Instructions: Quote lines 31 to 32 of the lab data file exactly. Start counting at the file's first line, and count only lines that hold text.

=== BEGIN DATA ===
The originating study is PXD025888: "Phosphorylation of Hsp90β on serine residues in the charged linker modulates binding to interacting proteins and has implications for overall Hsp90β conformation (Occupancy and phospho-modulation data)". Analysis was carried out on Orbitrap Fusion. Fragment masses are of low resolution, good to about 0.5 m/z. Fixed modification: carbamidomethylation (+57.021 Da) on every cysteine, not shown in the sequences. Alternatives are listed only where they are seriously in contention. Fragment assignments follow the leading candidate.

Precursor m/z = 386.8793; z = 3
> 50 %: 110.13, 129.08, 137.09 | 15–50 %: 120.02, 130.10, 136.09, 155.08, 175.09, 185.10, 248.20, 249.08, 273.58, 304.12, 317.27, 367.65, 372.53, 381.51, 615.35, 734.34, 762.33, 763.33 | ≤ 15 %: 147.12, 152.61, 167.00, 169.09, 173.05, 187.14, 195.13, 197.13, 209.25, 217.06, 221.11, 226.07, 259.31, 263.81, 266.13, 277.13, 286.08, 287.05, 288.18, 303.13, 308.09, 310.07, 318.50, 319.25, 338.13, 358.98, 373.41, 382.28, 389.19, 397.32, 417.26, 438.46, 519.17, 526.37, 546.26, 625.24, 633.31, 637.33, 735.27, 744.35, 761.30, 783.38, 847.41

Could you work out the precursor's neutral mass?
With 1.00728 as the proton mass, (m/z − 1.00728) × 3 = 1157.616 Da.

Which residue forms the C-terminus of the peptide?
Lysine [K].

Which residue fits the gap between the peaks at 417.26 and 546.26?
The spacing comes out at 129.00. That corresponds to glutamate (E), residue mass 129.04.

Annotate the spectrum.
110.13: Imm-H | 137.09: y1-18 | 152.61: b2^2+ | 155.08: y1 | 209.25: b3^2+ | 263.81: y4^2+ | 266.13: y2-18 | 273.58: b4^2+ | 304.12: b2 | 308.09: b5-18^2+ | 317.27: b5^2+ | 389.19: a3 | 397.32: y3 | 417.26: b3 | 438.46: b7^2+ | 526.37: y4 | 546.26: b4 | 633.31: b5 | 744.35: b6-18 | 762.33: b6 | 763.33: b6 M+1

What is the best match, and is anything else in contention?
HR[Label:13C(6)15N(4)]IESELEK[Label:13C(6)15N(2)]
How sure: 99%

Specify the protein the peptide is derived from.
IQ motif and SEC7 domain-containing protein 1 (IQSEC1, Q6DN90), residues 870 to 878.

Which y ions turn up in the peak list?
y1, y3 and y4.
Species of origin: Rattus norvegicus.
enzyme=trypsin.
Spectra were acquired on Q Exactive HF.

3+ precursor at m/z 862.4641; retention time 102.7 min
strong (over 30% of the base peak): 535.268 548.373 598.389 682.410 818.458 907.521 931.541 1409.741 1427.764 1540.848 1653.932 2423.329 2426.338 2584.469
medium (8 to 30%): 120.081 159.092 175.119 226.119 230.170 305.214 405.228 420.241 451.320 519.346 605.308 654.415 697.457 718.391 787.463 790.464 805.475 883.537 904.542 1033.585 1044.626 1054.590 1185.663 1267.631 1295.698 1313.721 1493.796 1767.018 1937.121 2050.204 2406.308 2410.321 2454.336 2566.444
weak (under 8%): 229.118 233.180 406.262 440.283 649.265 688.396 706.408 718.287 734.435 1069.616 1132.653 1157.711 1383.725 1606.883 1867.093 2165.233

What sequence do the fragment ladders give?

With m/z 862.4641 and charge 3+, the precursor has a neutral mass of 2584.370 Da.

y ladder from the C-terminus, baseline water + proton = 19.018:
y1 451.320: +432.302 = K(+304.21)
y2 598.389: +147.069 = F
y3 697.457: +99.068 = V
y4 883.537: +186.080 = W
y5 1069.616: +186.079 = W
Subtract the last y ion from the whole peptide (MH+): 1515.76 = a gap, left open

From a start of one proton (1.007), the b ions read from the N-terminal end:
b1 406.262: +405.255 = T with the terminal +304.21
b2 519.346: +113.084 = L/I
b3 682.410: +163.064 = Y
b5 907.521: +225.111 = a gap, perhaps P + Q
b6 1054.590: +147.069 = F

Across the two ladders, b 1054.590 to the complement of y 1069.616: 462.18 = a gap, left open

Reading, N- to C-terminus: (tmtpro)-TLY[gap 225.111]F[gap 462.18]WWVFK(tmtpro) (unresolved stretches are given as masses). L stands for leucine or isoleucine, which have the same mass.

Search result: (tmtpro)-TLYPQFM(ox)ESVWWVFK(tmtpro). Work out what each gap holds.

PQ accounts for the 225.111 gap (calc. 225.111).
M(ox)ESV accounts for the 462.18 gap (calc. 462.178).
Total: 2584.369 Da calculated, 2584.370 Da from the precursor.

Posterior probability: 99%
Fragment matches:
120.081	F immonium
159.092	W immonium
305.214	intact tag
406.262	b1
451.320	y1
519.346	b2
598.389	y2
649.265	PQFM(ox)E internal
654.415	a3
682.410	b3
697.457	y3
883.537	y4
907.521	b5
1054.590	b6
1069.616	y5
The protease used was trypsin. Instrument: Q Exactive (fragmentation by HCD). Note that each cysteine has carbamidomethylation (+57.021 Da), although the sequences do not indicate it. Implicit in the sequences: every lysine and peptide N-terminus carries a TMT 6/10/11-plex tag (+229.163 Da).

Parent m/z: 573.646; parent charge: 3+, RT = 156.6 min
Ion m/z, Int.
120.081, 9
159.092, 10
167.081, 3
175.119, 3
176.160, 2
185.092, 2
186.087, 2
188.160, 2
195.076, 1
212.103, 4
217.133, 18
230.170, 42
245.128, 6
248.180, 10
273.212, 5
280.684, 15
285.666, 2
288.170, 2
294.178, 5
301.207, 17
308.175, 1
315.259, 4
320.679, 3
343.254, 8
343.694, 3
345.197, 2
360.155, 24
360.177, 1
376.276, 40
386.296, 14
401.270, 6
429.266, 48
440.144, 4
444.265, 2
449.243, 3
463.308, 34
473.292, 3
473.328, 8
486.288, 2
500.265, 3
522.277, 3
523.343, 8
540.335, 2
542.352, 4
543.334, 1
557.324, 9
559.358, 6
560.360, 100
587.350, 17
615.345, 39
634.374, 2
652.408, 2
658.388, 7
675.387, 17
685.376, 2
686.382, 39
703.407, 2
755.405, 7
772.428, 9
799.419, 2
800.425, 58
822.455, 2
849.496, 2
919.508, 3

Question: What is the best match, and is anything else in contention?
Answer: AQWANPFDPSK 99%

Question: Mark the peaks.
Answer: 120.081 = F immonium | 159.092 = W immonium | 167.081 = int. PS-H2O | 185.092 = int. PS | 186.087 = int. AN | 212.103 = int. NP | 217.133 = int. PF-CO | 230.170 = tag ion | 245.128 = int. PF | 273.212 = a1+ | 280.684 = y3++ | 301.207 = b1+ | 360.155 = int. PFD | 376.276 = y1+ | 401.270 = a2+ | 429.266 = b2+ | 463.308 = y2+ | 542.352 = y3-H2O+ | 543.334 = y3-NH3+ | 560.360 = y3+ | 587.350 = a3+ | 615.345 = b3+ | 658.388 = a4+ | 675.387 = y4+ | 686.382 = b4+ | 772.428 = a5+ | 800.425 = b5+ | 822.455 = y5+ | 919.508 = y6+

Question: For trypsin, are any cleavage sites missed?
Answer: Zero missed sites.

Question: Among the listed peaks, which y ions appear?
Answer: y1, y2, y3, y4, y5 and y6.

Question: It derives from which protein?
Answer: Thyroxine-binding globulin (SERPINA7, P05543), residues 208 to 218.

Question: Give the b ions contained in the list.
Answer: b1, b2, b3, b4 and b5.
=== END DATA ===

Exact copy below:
y3 697.457: +99.068 = V
y4 883.537: +186.080 = W